Models for Causal Inference – EPI289 (Intermediate), since 2004
Instructor: Miguel Hernán
EPI289 describes models for causal inference, their assumptions, and their practical application to epidemiologic data. The course introduces outcome regression, propensity score methods, the parametric g-formula, inverse probability weighting of marginal structural models, g-estimation of nested structural models, and instrumental variable methods. The course also introduces models for causal inference in the presence of time-varying exposures, which will be extensively studied in EPI207. EPI289 is designed to be taken after EPI201/EPI202. The epidemiologic concepts and methods studied in EPI201/202 will be reformulated within a modeling framework in EPI289. Familiarity with the SAS language is strongly recommended.
Spring Semester, Harvard T.H. Chan School of Public Health
Advanced Epidemiologic Methods – EPI207 (Advanced), since 2001
Instructors: James Robins and Miguel Hernán
This course provides an in depth investigation of statistical methods for drawing causal inferences from observational studies with time-varying treatments. Epidemiologic concepts such as time-varying confounding and selection bias, intermediate variables, overall effects and direct effects are formally defined within the context of a counterfactual causal model. Methods for the analysis of the causal effects of time-varying exposures in the presence of time-varying covariates that are simultaneously confounders and intermediate variables are emphasized. These methods include g-estimation of structural nested models, inverse probability weighting of marginal structural models, and the g-formula. As a practicum, students reanalyze data sets using the above methods.
Fall semester, Harvard T.H. Chan School of Public Health
Confounding control: a component of causal inference – EPI524 (Intermediate), since 2016
Instructors: Miguel Hernán and Sonja Swanson
Controlling for confounding is a fundamental component of epidemiologic research. This course describes models for confounding control (or adjustment), their application to epidemiologic data, and the assumptions required to endow the parameter estimates with a causal interpretation. The course introduces students to two broad sets of methods for confounding control: methods that require measuring and appropriately adjusting for confounders, and methods that do not require measuring the confounders. Specifically, the course introduces outcome regression, propensity score methods, the parametric g-formula, inverse probability weighting of marginal structural models, and instrumental variable methods as means for confounding control. EPI524 is designed to be taken after EPI522. The models described in EPI524 are for time-fixed dichotomous exposures and dichotomous, continuous, and failure time (e.g., survival) outcomes.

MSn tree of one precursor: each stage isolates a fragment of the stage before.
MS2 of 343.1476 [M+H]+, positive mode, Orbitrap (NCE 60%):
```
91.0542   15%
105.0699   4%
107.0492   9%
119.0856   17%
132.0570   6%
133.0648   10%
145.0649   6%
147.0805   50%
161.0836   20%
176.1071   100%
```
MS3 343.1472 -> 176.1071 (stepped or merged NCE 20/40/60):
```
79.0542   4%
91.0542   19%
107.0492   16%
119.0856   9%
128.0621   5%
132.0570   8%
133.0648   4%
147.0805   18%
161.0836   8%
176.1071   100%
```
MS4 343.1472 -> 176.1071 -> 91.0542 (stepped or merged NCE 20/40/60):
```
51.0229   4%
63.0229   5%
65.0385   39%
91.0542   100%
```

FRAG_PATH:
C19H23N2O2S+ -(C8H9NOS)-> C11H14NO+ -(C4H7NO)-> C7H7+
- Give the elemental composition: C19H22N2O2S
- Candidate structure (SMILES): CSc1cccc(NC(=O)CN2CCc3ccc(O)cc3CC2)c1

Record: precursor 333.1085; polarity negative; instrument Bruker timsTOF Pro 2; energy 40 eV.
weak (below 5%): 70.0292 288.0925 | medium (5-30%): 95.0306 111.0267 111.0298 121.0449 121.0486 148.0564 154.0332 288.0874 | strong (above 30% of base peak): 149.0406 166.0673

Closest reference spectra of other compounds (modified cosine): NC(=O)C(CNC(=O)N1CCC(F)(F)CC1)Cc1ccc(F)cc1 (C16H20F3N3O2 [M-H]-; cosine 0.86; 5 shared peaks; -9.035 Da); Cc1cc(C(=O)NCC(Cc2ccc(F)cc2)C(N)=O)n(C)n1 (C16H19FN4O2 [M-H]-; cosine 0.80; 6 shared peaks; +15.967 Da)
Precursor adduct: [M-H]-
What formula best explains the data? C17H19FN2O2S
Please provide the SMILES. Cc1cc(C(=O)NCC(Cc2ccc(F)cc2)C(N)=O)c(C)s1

Spring semester, Master of Public Health in Epidemiology, Harvard T.H. Chan School of Public Health
Epidemiologic Methods I – EPI201 (Introductory), 2008-2012
Instructor: Miguel Hernán
EPI201 introduces epidemiologic methods for description and causal inference. The course discusses conceptual and practical issues encountered in the design, conduct, and analysis of epidemiologic studies. These fundamental concepts are studied in the simplified context of closed populations with time-fixed exposures, nonparametric methods for data analysis, and absence of sampling variability. The final exam requires the application of the learned skills to a real problem in epidemiology. EPI201 is the first course in the series of methods courses designed for students majoring in Epidemiology, and for those interested in a detailed introduction to epidemiologic methods. Students who take EPI201 are expected to take EPI202 (Methods II).
Fall Semester, Harvard T.H. Chan School of Public Health